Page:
Nothing much happens in "m.A.A.d.," Kahlil Joseph's double-screen video installation at the Museum of Contemporary Art. Unexpectedly, its open-ended ordinariness is among the work's primary advantages.
Women sit under hairdryers at the beauty parlor. Kids splash in a swimming pool. Drinks are served at a bar.
A panhandler at a neighborhood intersection flags down a car. Friends go for a joy ride in a convertible, destination unnecessary. Traffic streams along the freeway, shot from the aerial viewpoint of a drone.
A high school marching band practices its routine.
Routine is the operative word. A casual urban portrait of Los Angeles, photographed mostly but not exclusively in and around Compton, the two videos play on a synchronized loop.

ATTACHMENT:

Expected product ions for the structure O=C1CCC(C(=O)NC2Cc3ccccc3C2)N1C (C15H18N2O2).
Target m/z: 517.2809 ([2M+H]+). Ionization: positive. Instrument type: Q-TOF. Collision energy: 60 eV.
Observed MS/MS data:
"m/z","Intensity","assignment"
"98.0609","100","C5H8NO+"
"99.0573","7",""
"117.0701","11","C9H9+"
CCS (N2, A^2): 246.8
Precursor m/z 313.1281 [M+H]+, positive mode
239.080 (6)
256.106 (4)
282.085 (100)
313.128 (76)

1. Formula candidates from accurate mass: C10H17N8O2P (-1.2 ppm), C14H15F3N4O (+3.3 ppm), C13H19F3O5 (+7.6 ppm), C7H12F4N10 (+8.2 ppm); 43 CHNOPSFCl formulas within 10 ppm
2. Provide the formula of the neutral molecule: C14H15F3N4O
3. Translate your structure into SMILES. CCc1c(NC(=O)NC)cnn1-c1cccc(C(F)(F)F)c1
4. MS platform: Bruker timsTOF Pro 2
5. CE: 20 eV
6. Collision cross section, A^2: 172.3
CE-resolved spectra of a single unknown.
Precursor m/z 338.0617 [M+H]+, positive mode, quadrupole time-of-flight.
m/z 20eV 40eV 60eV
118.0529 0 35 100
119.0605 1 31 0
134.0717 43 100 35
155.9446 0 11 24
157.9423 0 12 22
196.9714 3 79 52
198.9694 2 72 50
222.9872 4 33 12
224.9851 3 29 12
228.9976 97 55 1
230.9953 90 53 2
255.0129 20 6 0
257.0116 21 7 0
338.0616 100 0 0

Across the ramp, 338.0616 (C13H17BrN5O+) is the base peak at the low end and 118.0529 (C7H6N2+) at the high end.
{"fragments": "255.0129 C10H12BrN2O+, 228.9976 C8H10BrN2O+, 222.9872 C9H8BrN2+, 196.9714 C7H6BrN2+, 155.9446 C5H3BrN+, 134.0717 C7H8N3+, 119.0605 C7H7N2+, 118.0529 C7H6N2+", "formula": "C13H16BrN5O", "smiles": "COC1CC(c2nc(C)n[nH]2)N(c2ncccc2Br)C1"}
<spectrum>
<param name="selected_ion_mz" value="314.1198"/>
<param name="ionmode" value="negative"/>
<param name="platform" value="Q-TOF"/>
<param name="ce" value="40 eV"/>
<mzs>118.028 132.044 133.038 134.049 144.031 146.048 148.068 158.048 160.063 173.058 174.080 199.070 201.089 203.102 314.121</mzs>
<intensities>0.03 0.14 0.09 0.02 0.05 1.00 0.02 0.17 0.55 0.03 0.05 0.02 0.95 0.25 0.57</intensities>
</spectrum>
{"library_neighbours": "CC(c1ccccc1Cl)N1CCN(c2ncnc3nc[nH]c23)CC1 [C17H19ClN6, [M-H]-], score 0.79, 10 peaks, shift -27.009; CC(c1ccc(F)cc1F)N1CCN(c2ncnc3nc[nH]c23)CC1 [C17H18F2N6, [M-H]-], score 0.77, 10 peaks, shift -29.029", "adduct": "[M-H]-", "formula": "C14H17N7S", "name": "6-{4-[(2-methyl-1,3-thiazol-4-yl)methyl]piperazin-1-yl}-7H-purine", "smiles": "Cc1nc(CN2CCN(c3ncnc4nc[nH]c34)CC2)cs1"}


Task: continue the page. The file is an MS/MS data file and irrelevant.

The show was organized by curator Helen Molesworth. Projected onto juxtaposed screens arranged in an enveloping wedge, the work crosses the format of a music video with a short film (about 15 minutes in duration).
“m.A.A.d.” was commissioned by rapper
Joseph’s everyday imagery is sporadically interrupted by abrupt flashes -- a man on horseback wildly galloping down a city street, a historical photograph of a gruesome lynching, home movies timestamped from the weeks before the explosive verdict in the
"m.A.A.d." is 15 minutes of visual verse condensed from more than seven hours of video footage. Joseph burrows inside the rhythms of a place to describe it with amplitude and tenderness. The concentrated result is a mesmerizing hip-hop tone-poem, heartfelt and deeply moving.
Museum of Contemporary Art, 250 S. Grand Ave., (213) 621-2766, through Aug. 16. Closed Tuesdays and Wednesdays. www.moca.org